de Mentrida, Bisaya, Hiliguena, y Haraya, see luna.
 Sanskrit Dictionary
 Noceda and de Sanlucar, Tagala, see laho; Bergaño, Pampanga, see lauo.
 Tomás Ortiz, Práctica del Ministério, ca. 1731, in Blair and Robertson, vol. 43, p. 112.
 Merito B. Espinas,, 'A critical study of the Ibalong, the Bikol folk epic fragment,' in Unitas, vol. 41, no. 2 (1968), pp. 173-249.
 de Mentrida, Bisaya, Hiliguena, y Haraya, see bacunaua.
 de la Encarnacion, Bisaya, see baconaoa; Sánchez de la Rosa, Sámar y Leyte, see bacunaua.
 'Lunar node,' Wikipedia, English, n.d. (accessed 15 October 2016).
 Sanskrit Dictionary.
 de la Encarnacion, Bisaya, see baconaoa; Sánchez de la Rosa, Sámar y Leyte, see colop.
 Sanskrit Dictionary .
 Sánchez de la Rosa, Sámar y Leyte, see lonop; de la Encarnacion, Bisaya, see lonop.
 Noceda and de Sanlucar, Tagala, see silang, silangan, lonod, calonoran.
 Sánchez de la Rosa, Sámar y Leyte, see sirang, sirangan, lonud, calundan; de la Encarnacion, Bisaya, see sirang, sirangan, lonud, calondan.
 Bergaño, Pampanga, see silang, aslag, albug.
 de Mentrida, Bisaya, Hiliguena, y Haraya, see subang, siblang, sirlang, calundan, lonor.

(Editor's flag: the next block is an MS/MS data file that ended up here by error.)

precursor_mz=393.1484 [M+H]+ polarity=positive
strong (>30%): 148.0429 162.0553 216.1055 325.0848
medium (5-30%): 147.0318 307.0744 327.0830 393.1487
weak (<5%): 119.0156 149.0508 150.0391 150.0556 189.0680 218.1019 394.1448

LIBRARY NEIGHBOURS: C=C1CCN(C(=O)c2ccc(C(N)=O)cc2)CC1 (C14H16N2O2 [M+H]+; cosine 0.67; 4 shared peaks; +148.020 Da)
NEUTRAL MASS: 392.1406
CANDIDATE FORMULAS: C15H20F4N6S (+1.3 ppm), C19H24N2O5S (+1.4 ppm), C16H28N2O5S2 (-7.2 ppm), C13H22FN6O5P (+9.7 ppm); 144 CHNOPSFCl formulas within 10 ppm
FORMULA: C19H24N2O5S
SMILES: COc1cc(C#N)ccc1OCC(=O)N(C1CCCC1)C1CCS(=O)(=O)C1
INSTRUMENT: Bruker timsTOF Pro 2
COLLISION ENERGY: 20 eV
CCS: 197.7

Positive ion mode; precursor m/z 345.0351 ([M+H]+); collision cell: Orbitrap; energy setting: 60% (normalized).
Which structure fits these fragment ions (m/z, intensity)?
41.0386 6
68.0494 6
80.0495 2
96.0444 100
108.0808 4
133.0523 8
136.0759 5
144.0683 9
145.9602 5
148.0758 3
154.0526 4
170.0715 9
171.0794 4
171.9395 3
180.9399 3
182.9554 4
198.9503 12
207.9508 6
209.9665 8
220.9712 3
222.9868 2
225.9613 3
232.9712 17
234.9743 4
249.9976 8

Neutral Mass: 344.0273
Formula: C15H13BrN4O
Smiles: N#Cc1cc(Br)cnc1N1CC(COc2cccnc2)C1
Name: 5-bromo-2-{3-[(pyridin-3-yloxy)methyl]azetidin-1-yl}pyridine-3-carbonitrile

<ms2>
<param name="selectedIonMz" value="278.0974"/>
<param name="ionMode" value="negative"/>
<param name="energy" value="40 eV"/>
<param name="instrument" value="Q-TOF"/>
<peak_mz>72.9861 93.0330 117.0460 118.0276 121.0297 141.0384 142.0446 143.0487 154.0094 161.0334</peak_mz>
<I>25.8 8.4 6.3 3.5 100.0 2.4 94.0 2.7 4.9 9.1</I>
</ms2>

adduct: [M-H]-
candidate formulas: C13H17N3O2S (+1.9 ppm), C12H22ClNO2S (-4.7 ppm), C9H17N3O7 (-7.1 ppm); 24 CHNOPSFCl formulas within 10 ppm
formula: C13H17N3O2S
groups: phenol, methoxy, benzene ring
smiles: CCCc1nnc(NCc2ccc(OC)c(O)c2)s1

Mintz, 'The Fossilized Affixes of Bikol,' Currents in Pacific Linguistics: Papers on Austronesian Languages and Ethnolinguistics in Honor of George W. Grace, ed. by Robert Blust, Canberra: Pacific Linguistics C-117, 1991, pp. 265-291, p. 276.
 Sánchez de la Rosa, Sámar y Leyte, see taac; de la Encarnacion, Bisaya, see taac.
 'Tide,' Wikipedia, English, n.d. (accessed 29 November 2016); 'Spring and Neap Tides,' National Ocean Service (accessed 29 November 2016).
 Sánchez de la Rosa, Sámar y Leyte, see banua; de la Encarnacion, Bisaya, see banoa; de Mentrida, Bisaya, Hiliguena, y Haraya, see banua.
 Noceda and de Sanlucar, Tagala, see banoua.
 Bergaño, Pampanga, see banua.
 Sánchez de la Rosa, Sámar y Leyte, see amihan; de la Encarnacion, Bisaya, see amihan; Bergaño, Pampanga, see amian.
 de Mentrida, Bisaya, Hiliguena, y Haraya, see amihan; Noceda and de Sanlucar, Tagala, see amihan.
 de la Encarnacion, Bisaya, see timog; de Mentrida, Bisaya, Hiliguena, y Haraya, see timog.
 Noceda and de Sanlucar, Tagala, see timog; Sánchez de la Rosa, Sámar y Leyte, see timug.